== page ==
With ‘Black Friday’ just around the corner, this year on 23 November, South Africans are preparing once again to embrace and make this popular American shopping day their own, where retailers offer massive discounts for both online as well as bricks-and-mortar shoppers.
But be warned – in the same way that scammers come out to try and relieve people of their money in the physical world – the beginning of the November/December retail season brings out the cyber-thieves online also.
This is according to an F5 Networks report, ‘2018 Phishing and Fraud Report: Attacks Peak During the Holidays’, which points out that this time of year, when many in the western world start preparing to wind down for the holidays, is: “…also peak season for phishing, when scammers use e-mail, text messages, and fake websites to trick people into giving up their personal information. It’s ‘prime crime time’ when phishers and fraudsters creep out of their holes to take advantage of people when they’re distracted: businesses are wrapping up end-of-year activities,; key staff members are on vacation; and record numbers of online holiday shoppers are searching for the best deals…”
Simon McCullough, major channel account manager at F5, says, “Unfortunately, cyber criminals don’t necessarily take time off to celebrate the holiday season, which is a prime time for all kinds of phishing attacks. During this time of year, when people are frantically starting to try and wind down their workloads, and are perhaps too busy and distracted to pay proper attention to all the e-mails they have to open, it’s easy for hackers to try and take advantage by sending out mischievous fake e-mails with the aim of stealing credentials and other confidential information. If your employees view these malicious e-mails on your network, your company could be at risk of a major breach.”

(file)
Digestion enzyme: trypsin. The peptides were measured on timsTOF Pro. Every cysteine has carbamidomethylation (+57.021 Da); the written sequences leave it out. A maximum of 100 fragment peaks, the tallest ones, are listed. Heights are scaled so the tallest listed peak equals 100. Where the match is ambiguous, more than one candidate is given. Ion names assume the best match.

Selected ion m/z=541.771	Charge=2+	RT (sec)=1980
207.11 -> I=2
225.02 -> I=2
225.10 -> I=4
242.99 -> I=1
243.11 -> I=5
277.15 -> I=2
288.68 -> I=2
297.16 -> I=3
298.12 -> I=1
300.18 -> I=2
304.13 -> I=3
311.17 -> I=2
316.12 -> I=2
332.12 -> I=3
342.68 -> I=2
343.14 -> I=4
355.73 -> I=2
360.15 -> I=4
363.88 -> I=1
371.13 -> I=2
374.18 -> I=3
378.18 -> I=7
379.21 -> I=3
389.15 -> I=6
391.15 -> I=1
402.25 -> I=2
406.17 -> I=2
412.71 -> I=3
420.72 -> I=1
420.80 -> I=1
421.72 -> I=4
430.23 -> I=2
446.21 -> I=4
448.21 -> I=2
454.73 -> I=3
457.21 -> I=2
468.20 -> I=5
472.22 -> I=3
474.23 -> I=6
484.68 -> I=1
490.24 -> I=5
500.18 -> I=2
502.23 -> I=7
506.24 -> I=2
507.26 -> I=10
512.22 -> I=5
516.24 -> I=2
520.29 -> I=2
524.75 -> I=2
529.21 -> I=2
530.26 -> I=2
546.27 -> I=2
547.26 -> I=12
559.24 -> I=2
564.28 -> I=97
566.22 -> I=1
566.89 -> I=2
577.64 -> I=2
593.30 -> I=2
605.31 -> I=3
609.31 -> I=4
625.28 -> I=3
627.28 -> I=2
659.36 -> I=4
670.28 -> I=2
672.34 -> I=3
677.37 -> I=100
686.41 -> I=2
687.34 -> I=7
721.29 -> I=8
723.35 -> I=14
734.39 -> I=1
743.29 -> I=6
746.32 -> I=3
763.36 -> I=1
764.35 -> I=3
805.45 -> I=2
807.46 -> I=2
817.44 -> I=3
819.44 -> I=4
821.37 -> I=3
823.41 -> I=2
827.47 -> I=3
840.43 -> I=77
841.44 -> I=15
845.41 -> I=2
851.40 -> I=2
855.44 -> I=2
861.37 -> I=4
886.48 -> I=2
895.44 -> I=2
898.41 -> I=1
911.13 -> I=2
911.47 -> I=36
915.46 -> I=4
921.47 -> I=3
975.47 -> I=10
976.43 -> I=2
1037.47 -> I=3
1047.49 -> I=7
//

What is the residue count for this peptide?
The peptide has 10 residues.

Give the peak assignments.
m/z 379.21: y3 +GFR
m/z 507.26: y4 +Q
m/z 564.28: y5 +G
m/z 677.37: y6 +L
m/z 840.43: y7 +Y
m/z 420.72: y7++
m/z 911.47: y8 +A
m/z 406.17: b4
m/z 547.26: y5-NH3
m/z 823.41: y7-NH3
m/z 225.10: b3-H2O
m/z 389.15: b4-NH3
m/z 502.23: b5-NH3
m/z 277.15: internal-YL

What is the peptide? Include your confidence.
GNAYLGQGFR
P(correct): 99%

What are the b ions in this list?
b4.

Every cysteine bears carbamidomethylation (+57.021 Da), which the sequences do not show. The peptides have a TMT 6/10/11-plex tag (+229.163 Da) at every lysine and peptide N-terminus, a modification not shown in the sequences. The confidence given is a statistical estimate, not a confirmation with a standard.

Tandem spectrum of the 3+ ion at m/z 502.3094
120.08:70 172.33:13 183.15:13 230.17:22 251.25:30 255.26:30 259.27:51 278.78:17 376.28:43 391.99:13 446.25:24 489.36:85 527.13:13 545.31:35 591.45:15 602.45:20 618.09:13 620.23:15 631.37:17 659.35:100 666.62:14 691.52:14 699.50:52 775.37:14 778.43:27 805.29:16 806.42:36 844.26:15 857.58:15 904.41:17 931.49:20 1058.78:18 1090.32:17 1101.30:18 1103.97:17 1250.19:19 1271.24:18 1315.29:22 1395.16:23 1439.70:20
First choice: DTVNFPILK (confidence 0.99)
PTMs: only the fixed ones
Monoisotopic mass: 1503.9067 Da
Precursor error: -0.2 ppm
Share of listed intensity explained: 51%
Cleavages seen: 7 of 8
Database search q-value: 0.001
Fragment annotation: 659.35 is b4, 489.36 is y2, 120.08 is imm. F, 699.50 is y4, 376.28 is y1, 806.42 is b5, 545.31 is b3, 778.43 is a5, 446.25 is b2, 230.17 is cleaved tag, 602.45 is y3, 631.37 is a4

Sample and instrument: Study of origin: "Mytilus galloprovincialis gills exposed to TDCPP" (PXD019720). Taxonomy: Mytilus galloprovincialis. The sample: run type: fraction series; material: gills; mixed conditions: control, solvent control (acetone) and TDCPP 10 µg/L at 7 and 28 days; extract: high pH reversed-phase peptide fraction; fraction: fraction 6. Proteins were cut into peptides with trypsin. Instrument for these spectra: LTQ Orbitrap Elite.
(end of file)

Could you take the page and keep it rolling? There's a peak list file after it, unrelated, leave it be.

The report, which is based on data from a variety of sources, including the F5 Security Operations Center (SOC) and F5’s data partner Webroot, looks at phishing and fraud trends over a year, the top impersonated companies in phishing attacks (by both name and industry), the growth rate in phishing attacks and the fastest growing targets.The report outlines some of the following pertinent facts:
Fraud incidents in October, November and December jump over 50 percent from the annual average. Employees need to be warned and trained how to recognise phishing attempts and reduce their click-through rate on malicious e-mails, links and attachments.
With the cloning of legitimate e-mails from well-known companies, the quality of phishing e-mails is improving and fooling more unsuspecting victims.
Financial organisations are the fastest growing phishing targets heading into the ‘holiday phishing season’ but F5 expects also to see a rise in e-commerce and shipping.
In order to guard against employees who can fall victim to phishing attacks, security professionals are advised to make sure their organisation’s protection includes webfiltering, anti-virus software and multi-factor authentication.
Anton Jacobsz, managing director at Networks Unlimited, a value-added distributor of F5 in Africa, concludes, “As this retail prime time season approaches, we know that many shoppers are more concerned with getting themselves a good deal than avoiding phishing scams.Scammers send malicious e-mails and messages to consumers to try to obtain credit card details, usernames, passwords, and other sensitive information, and so, to avoid being taken advantage of, it’s important for consumers to be on the alert for the signs of a phishing scam and only shop at trusted sites.
As with most cyber threats, phishing can be guarded against using a combination of people, processes and technology – there are steps that can be taken to fortify your organisation and empower your employees. Reading this report from F5 Networks is a mine of useful and current information in the ongoing quest to safeguard your network against those of malicious intent.”